The Kumasi Metropolitan Assembly (KMA) has signed a Memorandum of Understanding (MOU) with the city of Port of Spain in the Trinidad and Tobago to consolidate the sister-city relationship between the two cities.
The MOU will also strengthen the socio-economic trades and partnerships between Ghana and the Trinidad and Tobago, which share common historical antecedents linked to the transatlantic slave trade, colonialism, the hard-fought anti-colonialism and independence struggles.
The twinning process of the two cities began in 2019 when Ghana first marked the “The Year of Return”.
It was initiated by the Ghana-Caribbean Chamber of Commerce, an institution whose mission is to build bridges between business communities in Ghana and the Caribbean.
Mr Samuel Pyne, Chief Executive of KMA, who signed on behalf of the Assembly, said the MOU would help concretise the relationship between the cities and unlock the economic opportunities for businesses.
It would also chart a new path for their citizens to explore social and other productive opportunities in their mutual interests.
On his part, Mr Alderman Joel Matrinez, Mayor of Port of Spain, who led a four-man delegation to sign the MOU, said it was a historic moment for the two cities, which had many things in common to come together to forge a stronger relationship between their people in the areas of trade, business, culture and tourism.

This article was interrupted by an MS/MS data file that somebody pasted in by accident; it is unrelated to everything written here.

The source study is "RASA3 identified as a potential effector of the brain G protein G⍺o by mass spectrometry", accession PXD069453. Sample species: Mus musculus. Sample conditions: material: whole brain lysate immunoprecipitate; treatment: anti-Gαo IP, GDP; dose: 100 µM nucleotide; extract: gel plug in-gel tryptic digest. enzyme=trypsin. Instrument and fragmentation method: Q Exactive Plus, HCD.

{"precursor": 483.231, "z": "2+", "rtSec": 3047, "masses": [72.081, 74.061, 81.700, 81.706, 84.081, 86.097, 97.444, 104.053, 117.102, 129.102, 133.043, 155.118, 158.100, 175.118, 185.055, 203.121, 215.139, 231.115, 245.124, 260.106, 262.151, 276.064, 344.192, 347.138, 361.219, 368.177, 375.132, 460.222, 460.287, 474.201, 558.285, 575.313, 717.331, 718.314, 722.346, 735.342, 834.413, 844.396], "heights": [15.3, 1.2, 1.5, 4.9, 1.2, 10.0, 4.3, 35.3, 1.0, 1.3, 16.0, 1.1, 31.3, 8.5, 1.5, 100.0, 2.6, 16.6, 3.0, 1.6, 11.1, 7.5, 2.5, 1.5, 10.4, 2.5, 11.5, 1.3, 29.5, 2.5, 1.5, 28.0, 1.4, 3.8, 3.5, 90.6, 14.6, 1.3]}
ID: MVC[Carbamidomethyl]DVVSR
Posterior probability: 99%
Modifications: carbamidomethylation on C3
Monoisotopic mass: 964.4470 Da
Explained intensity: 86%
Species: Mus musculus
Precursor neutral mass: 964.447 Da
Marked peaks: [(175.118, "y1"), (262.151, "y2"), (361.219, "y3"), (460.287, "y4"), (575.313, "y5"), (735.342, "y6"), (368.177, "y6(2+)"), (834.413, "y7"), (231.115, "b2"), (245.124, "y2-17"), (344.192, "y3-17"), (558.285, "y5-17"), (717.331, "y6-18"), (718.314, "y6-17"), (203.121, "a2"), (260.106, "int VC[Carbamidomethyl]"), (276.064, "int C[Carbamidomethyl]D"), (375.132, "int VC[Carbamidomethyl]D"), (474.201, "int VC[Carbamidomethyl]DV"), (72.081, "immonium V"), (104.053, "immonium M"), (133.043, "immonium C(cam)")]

He said the two cities were exploring creative ways to harness the tourism potentials for economic bonds and sustainable development centering on cultural heritages, social lifestyle and tourism potentials of Ghana and the Trinidad and Tobago.
Dr Susan Alfred, President of the Ghana-Caribbean Chamber of Commerce, declared after the signing: “Ghana -Caribbean Chamber of Commerce is a vehicle of change for the whole Caribbean. We are one people – Barbados, Jamaica, Surinam, Guadeloupe, etc. “Let’s move with our brothers and sisters in Ghana and the whole African continent,” she stated after the ceremony.
Ghana and the Caribbean share a common heritage through the 360-year history of the transatlantic slave trade, colonialism, and hard-fought anti-colonialism and independence struggles.
Efforts have been made by the African Diaspora in the Caribbean over the years to reconnect with their ancestral roots to build on their shared genealogy and culture.
Yet, opportunities to forge partnerships and business relations between Ghana and the Caribbean remain significantly under-utilised.
Hence, the Ghana-Caribbean Chamber of Commerce in 2019 saw the opportunity to create that connection for the two cities when the Ghanaian Government declared 2019 as the historic “Year of Return” objectively to create an opportunity for the African Diasporas to visit their ‘homeland’ Ghana to bring them together in fond unity for mutual benefits.